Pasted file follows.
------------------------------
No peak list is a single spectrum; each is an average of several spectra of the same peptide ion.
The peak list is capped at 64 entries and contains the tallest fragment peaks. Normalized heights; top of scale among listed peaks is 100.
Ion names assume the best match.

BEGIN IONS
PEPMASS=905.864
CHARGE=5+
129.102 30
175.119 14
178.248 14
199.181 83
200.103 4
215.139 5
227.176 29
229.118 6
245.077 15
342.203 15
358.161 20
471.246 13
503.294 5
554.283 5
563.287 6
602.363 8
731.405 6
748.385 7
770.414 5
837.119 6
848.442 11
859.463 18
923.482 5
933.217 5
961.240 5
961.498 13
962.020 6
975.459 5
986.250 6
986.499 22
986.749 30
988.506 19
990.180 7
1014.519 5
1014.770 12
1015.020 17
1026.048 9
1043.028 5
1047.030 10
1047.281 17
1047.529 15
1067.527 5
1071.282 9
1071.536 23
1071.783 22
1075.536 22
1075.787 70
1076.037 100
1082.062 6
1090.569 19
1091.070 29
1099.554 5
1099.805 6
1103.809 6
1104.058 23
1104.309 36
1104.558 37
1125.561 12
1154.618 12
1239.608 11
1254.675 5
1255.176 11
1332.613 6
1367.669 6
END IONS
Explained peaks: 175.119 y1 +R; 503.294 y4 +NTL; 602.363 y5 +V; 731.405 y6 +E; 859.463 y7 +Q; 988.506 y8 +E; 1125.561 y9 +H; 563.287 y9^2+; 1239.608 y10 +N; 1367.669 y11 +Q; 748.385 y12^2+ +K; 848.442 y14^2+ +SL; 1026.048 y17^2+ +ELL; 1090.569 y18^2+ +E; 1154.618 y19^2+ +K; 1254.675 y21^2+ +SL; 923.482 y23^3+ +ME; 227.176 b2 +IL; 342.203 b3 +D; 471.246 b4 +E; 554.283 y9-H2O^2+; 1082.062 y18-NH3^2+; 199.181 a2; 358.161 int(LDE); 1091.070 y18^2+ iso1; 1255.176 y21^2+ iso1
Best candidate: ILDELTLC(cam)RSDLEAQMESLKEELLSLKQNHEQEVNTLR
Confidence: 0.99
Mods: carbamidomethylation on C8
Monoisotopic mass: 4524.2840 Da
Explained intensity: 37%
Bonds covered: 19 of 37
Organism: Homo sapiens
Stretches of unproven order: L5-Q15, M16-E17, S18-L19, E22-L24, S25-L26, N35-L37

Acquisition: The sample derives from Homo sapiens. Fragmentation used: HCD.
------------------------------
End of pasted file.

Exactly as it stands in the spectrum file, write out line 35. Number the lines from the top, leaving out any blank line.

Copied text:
986.250 6